Offsite construction: unlocking a thriving and sustainable construction industry
Modern methods of construction (MMC), widely recognised as offsite construction, will be integral to the longevity of our buildings, the creation of a thriving and sustainable construction industry, and a resilient future for all. Joyce Ferng, Building Structures and Modular Lead at AECOM, explores the benefits of offsite construction and why increased policy is essential to improving the procurement process, encouraging innovation, and driving widespread uptake.
Pressure is mounting to address the construction industry’s role in limiting climate change. In Australia, we finally recognise that offsite construction could be one of the most effective construction methodologies for sustainable development and may help solve systemic industry challenges such as fragmentation, skills shortages, and antiquated methods of construction.
Offsite construction offers significant environmental, quality and safety benefits compared to conventional construction methodologies, but what are the barriers to widespread adoption?
Realising the benefit: a whole-of-life construction process
The construction industry is on the precipice of radical change. Offsite construction provides an opportunity for a traditional building process to evolve into industrialised construction. We can design building components for production in a manufacturing environment, creating an ideal platform for smarter design to harness new technologies that will shape and fundamentally change construction as we know it today.
We can disrupt industry norms by integrating Artificial Intelligence within smart production facilities, using 3D printing for intricate components, and applying biomimicry principles to create responsive and restorative products that eliminate waste, which will provide the efficiencies needed to keep up with growing demand. Fundamentally, offsite construction is more sustainable than traditional construction. With new technologies in practice, we will see higher quality construction, greater precision and less waste during manufacture, improved safety outcomes, and faster delivery.
Offsite construction requires us to consider the entire building lifecycle and unlock value even at the end of a building’s useful life. Each stage is intimately interrelated – from manufacture, assembly, and operation to disassembly for the recycling and reuse of components.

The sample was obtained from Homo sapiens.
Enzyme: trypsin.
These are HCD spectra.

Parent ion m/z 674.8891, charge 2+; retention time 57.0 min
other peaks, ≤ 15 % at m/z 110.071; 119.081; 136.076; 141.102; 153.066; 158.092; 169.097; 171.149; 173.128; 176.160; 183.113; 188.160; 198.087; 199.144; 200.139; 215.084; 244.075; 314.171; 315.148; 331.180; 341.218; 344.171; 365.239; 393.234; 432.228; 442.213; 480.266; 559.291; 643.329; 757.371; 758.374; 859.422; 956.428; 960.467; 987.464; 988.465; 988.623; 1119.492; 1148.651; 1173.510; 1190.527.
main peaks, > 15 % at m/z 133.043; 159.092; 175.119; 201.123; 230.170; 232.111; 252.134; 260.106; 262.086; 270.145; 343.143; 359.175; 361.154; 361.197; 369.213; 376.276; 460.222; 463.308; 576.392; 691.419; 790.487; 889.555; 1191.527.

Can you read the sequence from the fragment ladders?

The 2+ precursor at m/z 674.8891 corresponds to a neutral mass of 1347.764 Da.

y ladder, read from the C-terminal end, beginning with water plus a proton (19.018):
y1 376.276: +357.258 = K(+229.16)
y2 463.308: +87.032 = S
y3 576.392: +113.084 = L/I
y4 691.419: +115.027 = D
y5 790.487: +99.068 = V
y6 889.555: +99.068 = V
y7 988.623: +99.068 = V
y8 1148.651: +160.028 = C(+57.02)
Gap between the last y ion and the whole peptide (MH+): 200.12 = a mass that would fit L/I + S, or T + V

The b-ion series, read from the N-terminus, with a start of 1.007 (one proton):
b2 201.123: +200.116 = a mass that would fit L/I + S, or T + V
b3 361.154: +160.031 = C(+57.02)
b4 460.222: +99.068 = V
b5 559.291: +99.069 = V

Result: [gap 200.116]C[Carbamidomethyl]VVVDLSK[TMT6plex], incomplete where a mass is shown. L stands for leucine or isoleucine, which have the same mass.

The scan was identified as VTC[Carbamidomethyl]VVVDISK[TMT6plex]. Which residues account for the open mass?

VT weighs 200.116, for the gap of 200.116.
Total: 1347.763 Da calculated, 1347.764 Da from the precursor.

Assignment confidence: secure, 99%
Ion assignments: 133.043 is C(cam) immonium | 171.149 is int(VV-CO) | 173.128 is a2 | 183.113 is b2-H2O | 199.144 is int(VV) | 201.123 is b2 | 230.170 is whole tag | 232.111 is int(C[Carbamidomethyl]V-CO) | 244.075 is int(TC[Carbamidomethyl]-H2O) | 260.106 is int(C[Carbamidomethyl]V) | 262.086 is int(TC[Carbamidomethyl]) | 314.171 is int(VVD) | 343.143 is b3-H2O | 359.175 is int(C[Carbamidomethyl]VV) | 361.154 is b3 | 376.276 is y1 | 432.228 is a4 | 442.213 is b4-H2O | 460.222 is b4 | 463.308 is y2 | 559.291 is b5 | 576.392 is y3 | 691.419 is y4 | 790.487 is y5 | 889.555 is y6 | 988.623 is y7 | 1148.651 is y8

The end of a building’s life should be as important as the start, and we must ensure each component is selected and designed for reuse and easy detachment.
Currently, our industry applies a ‘one-off’ mentality towards the construction of assets, meaning an expensive, labour-intensive, traditional approach from design through to construction. Typically, we reinvent the wheel, designing every project from scratch. We would increase efficiency by using designed-for-use components if we applied offsite construction methodologies. For example, when designing a hospital, we need bathroom pods, Mechanical, Electrical & Plumbing (MEP) riser modules, prefabricated air handling units, MEP horizontal modules, and prefabricated structural components. We can save time and money by customising existing component designs, manufacturing offsite, and integrating onsite.
For the most part, buildings should no longer be perceived as bespoke but rather as mass customisation of integrated, systemised products designed for automation, while maintaining aesthetics and identity through a creative, adaptive envelope.
An industry game changer
Time to transform, together
The pandemic provided a reset button to realign construction methodologies and help reverse years of environmental degradation, giving us a vision of an alternative, cleaner world. It’s never been a more critical time to adopt new technology and embrace new practices like offsite construction. However, to realise this vision, industry, government, and academia must work together to engineer the basic building blocks for long-term resilience. Our government must provide leadership by reforming procurement policies and frameworks, committing to a project pipeline that encourages investment in new technologies, and providing whole-of-life performance benchmarking with the industry. Industry and academia must also collaborate to drive innovation and technological advancement. We must identify skill gaps, develop the appropriate future workforce, and create opportunities to upskill the existing workforce.
The demands of our growing population are greater than the current pool of skilled manual labour workers can deliver. As an industry, we need to adopt modern methods of construction to alleviate the pressure on our workforce. The immediate investment and incentivisation to upskill workers in the technologies of tomorrow will help meet demand while simultaneously achieving sustainability requirements.
Success will ultimately rely on collaboration between stakeholders, underpinned by a common goal to address the climate crisis and ensure a resilient future.
The cost of MMC is a challenge – as a relatively new method, MMC is not always the cheapest option. However, looking only at immediate monetary spending when considering value is short-sighted. We need to step back and assess the tangible benefits of MMC, such as higher quality components and less wastage during manufacturing. The intangible benefits such as improved safety outcomes with more regulation and less onsite work, regional economic growth, and new industry growth are yet to be measured and used as project benchmarks.
With the right support, we can make the desperately needed jump to MMC and reap the advantages for generations.
Joyce Ferng is an Associate Director – Building Structures, and Modular Lead at AECOM in Australia and New Zealand, based in Melbourne.